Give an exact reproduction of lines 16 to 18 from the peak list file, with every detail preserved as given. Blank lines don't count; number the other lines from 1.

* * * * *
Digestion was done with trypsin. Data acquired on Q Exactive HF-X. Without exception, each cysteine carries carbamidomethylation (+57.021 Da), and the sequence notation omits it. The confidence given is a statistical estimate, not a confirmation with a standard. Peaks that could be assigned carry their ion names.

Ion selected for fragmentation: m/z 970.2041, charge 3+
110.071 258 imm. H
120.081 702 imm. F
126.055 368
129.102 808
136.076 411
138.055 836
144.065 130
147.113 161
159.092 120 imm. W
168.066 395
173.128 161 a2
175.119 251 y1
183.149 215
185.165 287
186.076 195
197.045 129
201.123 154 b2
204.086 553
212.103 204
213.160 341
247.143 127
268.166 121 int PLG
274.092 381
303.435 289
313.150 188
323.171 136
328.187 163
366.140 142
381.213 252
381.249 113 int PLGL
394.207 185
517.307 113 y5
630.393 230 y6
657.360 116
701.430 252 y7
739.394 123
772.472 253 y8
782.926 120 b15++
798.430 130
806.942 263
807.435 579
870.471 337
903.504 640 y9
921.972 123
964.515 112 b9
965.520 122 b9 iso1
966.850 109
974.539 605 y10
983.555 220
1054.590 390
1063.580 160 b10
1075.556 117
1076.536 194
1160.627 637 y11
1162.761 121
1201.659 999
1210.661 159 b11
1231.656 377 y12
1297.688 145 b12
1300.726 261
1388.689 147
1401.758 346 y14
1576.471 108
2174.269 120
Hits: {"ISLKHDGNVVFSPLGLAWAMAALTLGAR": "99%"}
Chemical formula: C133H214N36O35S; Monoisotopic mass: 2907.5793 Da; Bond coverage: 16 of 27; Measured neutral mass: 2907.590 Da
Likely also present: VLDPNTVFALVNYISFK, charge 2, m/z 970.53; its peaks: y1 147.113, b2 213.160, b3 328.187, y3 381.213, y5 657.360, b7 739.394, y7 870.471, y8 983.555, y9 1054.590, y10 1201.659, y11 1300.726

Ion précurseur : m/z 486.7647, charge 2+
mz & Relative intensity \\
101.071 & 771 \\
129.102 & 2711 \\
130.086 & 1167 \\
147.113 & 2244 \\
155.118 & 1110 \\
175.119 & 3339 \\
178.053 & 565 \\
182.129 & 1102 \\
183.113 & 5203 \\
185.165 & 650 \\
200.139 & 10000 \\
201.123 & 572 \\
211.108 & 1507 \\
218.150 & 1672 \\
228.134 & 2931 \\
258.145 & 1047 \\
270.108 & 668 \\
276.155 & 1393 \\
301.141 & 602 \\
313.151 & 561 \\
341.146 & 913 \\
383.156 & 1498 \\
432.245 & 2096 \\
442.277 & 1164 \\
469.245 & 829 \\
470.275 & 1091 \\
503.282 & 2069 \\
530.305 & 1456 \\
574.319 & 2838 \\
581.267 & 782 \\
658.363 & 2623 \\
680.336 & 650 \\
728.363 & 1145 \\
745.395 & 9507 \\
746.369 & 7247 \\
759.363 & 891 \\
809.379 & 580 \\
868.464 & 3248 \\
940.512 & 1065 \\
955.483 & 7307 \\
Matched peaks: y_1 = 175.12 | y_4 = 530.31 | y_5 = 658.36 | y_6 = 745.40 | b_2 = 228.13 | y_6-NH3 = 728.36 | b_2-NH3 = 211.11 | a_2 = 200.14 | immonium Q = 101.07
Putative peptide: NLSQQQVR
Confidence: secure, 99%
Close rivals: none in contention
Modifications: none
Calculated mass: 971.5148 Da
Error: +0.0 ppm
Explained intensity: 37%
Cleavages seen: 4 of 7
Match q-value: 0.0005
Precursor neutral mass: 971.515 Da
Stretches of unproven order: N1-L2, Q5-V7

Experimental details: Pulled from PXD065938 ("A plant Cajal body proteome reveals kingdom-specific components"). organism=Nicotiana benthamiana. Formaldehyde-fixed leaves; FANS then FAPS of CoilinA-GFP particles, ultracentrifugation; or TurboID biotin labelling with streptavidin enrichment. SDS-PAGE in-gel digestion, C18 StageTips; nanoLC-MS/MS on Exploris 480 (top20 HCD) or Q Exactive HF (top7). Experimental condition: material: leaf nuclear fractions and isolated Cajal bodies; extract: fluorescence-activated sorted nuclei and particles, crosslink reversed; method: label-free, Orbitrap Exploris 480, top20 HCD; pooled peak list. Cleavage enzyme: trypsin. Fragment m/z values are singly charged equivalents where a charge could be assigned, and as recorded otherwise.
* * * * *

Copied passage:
185.165 287
186.076 195
197.045 129